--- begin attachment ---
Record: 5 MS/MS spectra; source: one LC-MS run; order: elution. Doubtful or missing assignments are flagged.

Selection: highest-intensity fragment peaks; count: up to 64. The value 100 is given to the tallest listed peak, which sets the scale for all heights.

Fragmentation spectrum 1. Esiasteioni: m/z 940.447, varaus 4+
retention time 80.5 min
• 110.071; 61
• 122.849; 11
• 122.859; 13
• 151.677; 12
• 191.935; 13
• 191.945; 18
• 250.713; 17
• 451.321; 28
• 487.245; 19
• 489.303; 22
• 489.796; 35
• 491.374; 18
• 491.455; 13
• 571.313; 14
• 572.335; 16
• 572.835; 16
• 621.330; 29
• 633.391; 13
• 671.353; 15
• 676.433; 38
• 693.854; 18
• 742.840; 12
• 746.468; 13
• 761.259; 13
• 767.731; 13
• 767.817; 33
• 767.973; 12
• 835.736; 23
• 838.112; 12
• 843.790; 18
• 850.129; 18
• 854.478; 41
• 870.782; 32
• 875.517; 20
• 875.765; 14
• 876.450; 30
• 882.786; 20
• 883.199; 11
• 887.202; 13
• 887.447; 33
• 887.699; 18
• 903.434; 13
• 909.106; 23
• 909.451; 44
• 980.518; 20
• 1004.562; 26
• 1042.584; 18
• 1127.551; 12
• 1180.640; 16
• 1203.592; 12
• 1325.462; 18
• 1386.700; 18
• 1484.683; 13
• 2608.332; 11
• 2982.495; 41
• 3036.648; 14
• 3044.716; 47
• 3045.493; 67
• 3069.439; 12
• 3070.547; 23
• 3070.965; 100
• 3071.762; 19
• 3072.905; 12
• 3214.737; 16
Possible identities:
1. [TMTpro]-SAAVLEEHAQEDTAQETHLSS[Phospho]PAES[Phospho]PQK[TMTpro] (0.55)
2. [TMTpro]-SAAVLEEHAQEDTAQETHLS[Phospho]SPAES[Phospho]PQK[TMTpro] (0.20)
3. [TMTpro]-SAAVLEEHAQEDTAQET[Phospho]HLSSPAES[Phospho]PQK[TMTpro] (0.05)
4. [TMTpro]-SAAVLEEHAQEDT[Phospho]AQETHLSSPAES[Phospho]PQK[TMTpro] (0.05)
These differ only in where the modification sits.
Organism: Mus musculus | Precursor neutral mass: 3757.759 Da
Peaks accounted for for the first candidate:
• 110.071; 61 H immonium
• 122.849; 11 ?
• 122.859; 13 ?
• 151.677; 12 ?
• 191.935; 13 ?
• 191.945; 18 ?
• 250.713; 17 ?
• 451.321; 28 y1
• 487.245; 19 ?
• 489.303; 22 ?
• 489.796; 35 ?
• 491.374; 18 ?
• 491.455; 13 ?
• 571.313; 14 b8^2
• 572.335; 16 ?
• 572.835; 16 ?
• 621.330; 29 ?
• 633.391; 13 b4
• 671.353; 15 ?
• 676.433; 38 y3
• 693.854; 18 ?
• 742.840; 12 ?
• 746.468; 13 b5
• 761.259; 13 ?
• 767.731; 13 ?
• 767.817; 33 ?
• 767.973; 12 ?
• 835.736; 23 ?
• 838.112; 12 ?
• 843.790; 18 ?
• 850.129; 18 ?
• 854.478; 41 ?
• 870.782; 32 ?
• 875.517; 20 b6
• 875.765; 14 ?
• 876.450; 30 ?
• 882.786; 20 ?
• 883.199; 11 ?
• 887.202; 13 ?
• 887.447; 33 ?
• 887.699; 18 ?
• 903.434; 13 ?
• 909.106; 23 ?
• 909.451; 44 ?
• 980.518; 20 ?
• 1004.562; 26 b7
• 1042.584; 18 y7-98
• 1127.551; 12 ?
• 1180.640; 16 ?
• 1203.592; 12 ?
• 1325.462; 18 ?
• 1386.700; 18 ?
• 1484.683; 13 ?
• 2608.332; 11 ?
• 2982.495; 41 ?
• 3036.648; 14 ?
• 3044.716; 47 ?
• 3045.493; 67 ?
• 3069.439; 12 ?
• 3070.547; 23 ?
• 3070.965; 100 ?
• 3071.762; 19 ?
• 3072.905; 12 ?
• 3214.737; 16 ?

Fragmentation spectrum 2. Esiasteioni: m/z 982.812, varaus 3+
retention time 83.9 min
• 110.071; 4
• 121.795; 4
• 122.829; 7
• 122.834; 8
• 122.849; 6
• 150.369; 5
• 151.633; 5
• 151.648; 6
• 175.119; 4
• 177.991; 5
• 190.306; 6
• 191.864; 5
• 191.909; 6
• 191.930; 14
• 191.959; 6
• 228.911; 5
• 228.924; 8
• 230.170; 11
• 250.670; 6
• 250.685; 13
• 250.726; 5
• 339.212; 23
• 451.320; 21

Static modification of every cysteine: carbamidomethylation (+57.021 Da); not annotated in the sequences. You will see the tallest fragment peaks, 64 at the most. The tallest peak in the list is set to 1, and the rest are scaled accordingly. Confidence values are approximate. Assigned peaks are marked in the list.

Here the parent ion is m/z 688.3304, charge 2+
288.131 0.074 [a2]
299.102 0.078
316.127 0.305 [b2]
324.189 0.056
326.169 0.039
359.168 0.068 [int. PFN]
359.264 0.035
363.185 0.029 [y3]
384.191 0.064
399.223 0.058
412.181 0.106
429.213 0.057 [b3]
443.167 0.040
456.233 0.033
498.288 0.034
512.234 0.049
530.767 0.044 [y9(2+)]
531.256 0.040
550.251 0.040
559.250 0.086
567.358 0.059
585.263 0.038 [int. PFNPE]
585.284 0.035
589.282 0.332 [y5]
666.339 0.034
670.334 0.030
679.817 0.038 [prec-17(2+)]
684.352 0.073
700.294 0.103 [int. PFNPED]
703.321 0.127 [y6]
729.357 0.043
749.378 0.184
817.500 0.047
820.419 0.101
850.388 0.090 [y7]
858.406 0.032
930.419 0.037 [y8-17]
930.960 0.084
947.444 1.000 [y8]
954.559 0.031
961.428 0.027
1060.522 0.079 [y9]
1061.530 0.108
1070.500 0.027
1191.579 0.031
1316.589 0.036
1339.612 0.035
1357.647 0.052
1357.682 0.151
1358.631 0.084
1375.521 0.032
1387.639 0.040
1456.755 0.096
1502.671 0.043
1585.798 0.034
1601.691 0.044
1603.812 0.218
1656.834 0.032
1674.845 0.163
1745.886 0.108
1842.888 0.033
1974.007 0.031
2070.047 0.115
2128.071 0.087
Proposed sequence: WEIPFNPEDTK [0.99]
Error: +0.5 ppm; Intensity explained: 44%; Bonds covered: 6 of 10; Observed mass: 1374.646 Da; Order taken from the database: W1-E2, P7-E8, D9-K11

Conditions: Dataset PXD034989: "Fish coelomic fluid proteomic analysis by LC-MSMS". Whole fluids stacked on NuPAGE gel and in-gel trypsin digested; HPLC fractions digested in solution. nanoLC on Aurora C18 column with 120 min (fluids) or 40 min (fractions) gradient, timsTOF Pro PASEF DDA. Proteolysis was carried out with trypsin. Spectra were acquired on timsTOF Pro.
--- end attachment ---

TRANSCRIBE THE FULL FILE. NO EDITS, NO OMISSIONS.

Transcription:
Record: 5 MS/MS spectra; source: one LC-MS run; order: elution. Doubtful or missing assignments are flagged.

Selection: highest-intensity fragment peaks; count: up to 64. The value 100 is given to the tallest listed peak, which sets the scale for all heights.

Fragmentation spectrum 1. Esiasteioni: m/z 940.447, varaus 4+
retention time 80.5 min
• 110.071; 61
• 122.849; 11
• 122.859; 13
• 151.677; 12
• 191.935; 13
• 191.945; 18
• 250.713; 17
• 451.321; 28
• 487.245; 19
• 489.303; 22
• 489.796; 35
• 491.374; 18
• 491.455; 13
• 571.313; 14
• 572.335; 16
• 572.835; 16
• 621.330; 29
• 633.391; 13
• 671.353; 15
• 676.433; 38
• 693.854; 18
• 742.840; 12
• 746.468; 13
• 761.259; 13
• 767.731; 13
• 767.817; 33
• 767.973; 12
• 835.736; 23
• 838.112; 12
• 843.790; 18
• 850.129; 18
• 854.478; 41
• 870.782; 32
• 875.517; 20
• 875.765; 14
• 876.450; 30
• 882.786; 20
• 883.199; 11
• 887.202; 13
• 887.447; 33
• 887.699; 18
• 903.434; 13
• 909.106; 23
• 909.451; 44
• 980.518; 20
• 1004.562; 26
• 1042.584; 18
• 1127.551; 12
• 1180.640; 16
• 1203.592; 12
• 1325.462; 18
• 1386.700; 18
• 1484.683; 13
• 2608.332; 11
• 2982.495; 41
• 3036.648; 14
• 3044.716; 47
• 3045.493; 67
• 3069.439; 12
• 3070.547; 23
• 3070.965; 100
• 3071.762; 19
• 3072.905; 12
• 3214.737; 16
Possible identities:
1. [TMTpro]-SAAVLEEHAQEDTAQETHLSS[Phospho]PAES[Phospho]PQK[TMTpro] (0.55)
2. [TMTpro]-SAAVLEEHAQEDTAQETHLS[Phospho]SPAES[Phospho]PQK[TMTpro] (0.20)
3. [TMTpro]-SAAVLEEHAQEDTAQET[Phospho]HLSSPAES[Phospho]PQK[TMTpro] (0.05)
4. [TMTpro]-SAAVLEEHAQEDT[Phospho]AQETHLSSPAES[Phospho]PQK[TMTpro] (0.05)
These differ only in where the modification sits.
Organism: Mus musculus | Precursor neutral mass: 3757.759 Da
Peaks accounted for for the first candidate:
• 110.071; 61 H immonium
• 122.849; 11 ?
• 122.859; 13 ?
• 151.677; 12 ?
• 191.935; 13 ?
• 191.945; 18 ?
• 250.713; 17 ?
• 451.321; 28 y1
• 487.245; 19 ?
• 489.303; 22 ?
• 489.796; 35 ?
• 491.374; 18 ?
• 491.455; 13 ?
• 571.313; 14 b8^2
• 572.335; 16 ?
• 572.835; 16 ?
• 621.330; 29 ?
• 633.391; 13 b4
• 671.353; 15 ?
• 676.433; 38 y3
• 693.854; 18 ?
• 742.840; 12 ?
• 746.468; 13 b5
• 761.259; 13 ?
• 767.731; 13 ?
• 767.817; 33 ?
• 767.973; 12 ?
• 835.736; 23 ?
• 838.112; 12 ?
• 843.790; 18 ?
• 850.129; 18 ?
• 854.478; 41 ?
• 870.782; 32 ?
• 875.517; 20 b6
• 875.765; 14 ?
• 876.450; 30 ?
• 882.786; 20 ?
• 883.199; 11 ?
• 887.202; 13 ?
• 887.447; 33 ?
• 887.699; 18 ?
• 903.434; 13 ?
• 909.106; 23 ?
• 909.451; 44 ?
• 980.518; 20 ?
• 1004.562; 26 b7
• 1042.584; 18 y7-98
• 1127.551; 12 ?
• 1180.640; 16 ?
• 1203.592; 12 ?
• 1325.462; 18 ?
• 1386.700; 18 ?
• 1484.683; 13 ?
• 2608.332; 11 ?
• 2982.495; 41 ?
• 3036.648; 14 ?
• 3044.716; 47 ?
• 3045.493; 67 ?
• 3069.439; 12 ?
• 3070.547; 23 ?
• 3070.965; 100 ?
• 3071.762; 19 ?
• 3072.905; 12 ?
• 3214.737; 16 ?

Fragmentation spectrum 2. Esiasteioni: m/z 982.812, varaus 3+
retention time 83.9 min
• 110.071; 4
• 121.795; 4
• 122.829; 7
• 122.834; 8
• 122.849; 6
• 150.369; 5
• 151.633; 5
• 151.648; 6
• 175.119; 4
• 177.991; 5
• 190.306; 6
• 191.864; 5
• 191.909; 6
• 191.930; 14
• 191.959; 6
• 228.911; 5
• 228.924; 8
• 230.170; 11
• 250.670; 6
• 250.685; 13
• 250.726; 5
• 339.212; 23
• 451.320; 21

Static modification of every cysteine: carbamidomethylation (+57.021 Da); not annotated in the sequences. You will see the tallest fragment peaks, 64 at the most. The tallest peak in the list is set to 1, and the rest are scaled accordingly. Confidence values are approximate. Assigned peaks are marked in the list.

Here the parent ion is m/z 688.3304, charge 2+
288.131 0.074 [a2]
299.102 0.078
316.127 0.305 [b2]
324.189 0.056
326.169 0.039
359.168 0.068 [int. PFN]
359.264 0.035
363.185 0.029 [y3]
384.191 0.064
399.223 0.058
412.181 0.106
429.213 0.057 [b3]
443.167 0.040
456.233 0.033
498.288 0.034
512.234 0.049
530.767 0.044 [y9(2+)]
531.256 0.040
550.251 0.040
559.250 0.086
567.358 0.059
585.263 0.038 [int. PFNPE]
585.284 0.035
589.282 0.332 [y5]
666.339 0.034
670.334 0.030
679.817 0.038 [prec-17(2+)]
684.352 0.073
700.294 0.103 [int. PFNPED]
703.321 0.127 [y6]
729.357 0.043
749.378 0.184
817.500 0.047
820.419 0.101
850.388 0.090 [y7]
858.406 0.032
930.419 0.037 [y8-17]
930.960 0.084
947.444 1.000 [y8]
954.559 0.031
961.428 0.027
1060.522 0.079 [y9]
1061.530 0.108
1070.500 0.027
1191.579 0.031
1316.589 0.036
1339.612 0.035
1357.647 0.052
1357.682 0.151
1358.631 0.084
1375.521 0.032
1387.639 0.040
1456.755 0.096
1502.671 0.043
1585.798 0.034
1601.691 0.044
1603.812 0.218
1656.834 0.032
1674.845 0.163
1745.886 0.108
1842.888 0.033
1974.007 0.031
2070.047 0.115
2128.071 0.087
Proposed sequence: WEIPFNPEDTK [0.99]
Error: +0.5 ppm; Intensity explained: 44%; Bonds covered: 6 of 10; Observed mass: 1374.646 Da; Order taken from the database: W1-E2, P7-E8, D9-K11

Conditions: Dataset PXD034989: "Fish coelomic fluid proteomic analysis by LC-MSMS". Whole fluids stacked on NuPAGE gel and in-gel trypsin digested; HPLC fractions digested in solution. nanoLC on Aurora C18 column with 120 min (fluids) or 40 min (fractions) gradient, timsTOF Pro PASEF DDA. Proteolysis was carried out with trypsin. Spectra were acquired on timsTOF Pro.